But why are polls so dismally low? And why are no parties benefiting from this discontent? A recurring refrain from opinion polls is that the government - whoever it is - is passive and unable to to take decisive action to resolve important problems. There is a well-founded belief that the government is sitting on its hands while problems grow worse over time. The opposition is hurt by this too; the public doesn't believe they'll do any better.
The problem is that taking decisive action means making impopular decisions. The current system makes it all but impossible.
Any impopular decision will have an effect in the polls. If it hits a particular group or industry you'll lose their donations and their campaign assistance, and so you'll lose the support of party members that represent them. The parties are weak, with little leverage over their members, and parliamentarians are dependent on outside help to win or retain their seats. They have plenty to gain and little to lose by helping a donor against the wishes of their party.
The unelected, unaccountable state bureaucracy is as powerful as the elected government; the administration may propose a new directive, but if the ministries are opposed it won't ever get implemented. Many ministries are very close to the industry, such as agriculture, energy and construction, that they're supposed to regulate. Senior administrators get an exit and pension plan through amakudari, and in return the ministries work as protectors as much as regulators. Any adverse legislation, such as deregulation of the agricultural sector or tightening safety rules, are fiercely opposed by the ministries. Most administrations have tried to weaken those cosy ties by abolishing amakudari, but as the ministries oppose it that has proven impossible as well.
The administration, the elected parties and the bureaucracy are the three main actors, all with more or less divergent interests. And in Japan, the administration is the weakest of those three. Which means any decision has to find favour with all three entities, with public opinion and with industry interests. This effectively means that impopular or painful decisions can not be made, no matter how necessary, no matter how beneficial they may be further down the road.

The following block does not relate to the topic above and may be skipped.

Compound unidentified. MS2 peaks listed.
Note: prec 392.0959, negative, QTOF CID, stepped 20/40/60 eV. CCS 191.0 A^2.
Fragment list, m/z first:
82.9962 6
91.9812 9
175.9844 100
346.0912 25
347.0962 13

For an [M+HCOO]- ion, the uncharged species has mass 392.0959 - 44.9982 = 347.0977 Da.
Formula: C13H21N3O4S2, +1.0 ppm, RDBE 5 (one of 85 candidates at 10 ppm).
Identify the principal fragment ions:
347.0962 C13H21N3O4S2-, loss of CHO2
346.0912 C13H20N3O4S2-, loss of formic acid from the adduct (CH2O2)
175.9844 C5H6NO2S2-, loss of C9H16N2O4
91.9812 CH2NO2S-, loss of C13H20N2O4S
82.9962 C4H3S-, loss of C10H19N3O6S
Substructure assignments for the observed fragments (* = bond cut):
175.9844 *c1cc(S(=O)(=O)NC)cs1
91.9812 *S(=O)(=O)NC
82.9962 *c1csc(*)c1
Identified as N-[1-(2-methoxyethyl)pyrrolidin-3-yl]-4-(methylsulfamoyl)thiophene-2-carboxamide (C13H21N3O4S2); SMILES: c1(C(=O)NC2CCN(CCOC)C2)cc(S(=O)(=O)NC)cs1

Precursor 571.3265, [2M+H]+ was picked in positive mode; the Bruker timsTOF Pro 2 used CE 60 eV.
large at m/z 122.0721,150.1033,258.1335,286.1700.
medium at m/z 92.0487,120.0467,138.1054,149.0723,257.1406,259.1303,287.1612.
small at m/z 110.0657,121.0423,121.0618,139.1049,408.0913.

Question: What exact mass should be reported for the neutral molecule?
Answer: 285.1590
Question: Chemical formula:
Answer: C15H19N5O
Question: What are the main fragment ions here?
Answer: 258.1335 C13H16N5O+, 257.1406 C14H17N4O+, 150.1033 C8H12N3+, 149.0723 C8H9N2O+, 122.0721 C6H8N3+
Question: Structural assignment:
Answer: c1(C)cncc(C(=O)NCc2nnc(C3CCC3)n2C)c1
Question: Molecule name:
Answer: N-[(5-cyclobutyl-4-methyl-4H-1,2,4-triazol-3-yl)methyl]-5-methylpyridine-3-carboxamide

Replacing Kan as prime minister will not change anything. Replacing DPJ with LDP - or with Minna no To or any other party - will not change anything either. And every failed administration will weaken the power base for the next administration in turn.
This deadlock is unsustainable. So what will break it? I have no idea. And I suspect I won't like the answer when we find out.
#1 Koizumi, before Abe, was exceptional, with a rare gift for public relations, but also lucky to have a captive party and a period of economic recovery. Previous PMs, such as Mori, reverted to similar trends we see here. I decided to look at just the last five as they're all of the same generation and worked in a similar political and economic climate, and comparable polling data becomes difficult to find for much earlier administrations.
#2 Abe and Hatoyama were chosen largely for who they are, not for any ability of their own. Abe was the compromise candidate, with an impeccable family background and with solid support from an important right-wing faction within the LDP. Hatoyama was elected party leader, not prime minister. He is a founder of and basically paid for the establishment of the DPJ, so there was a sense that he'd earned a shot as party leader.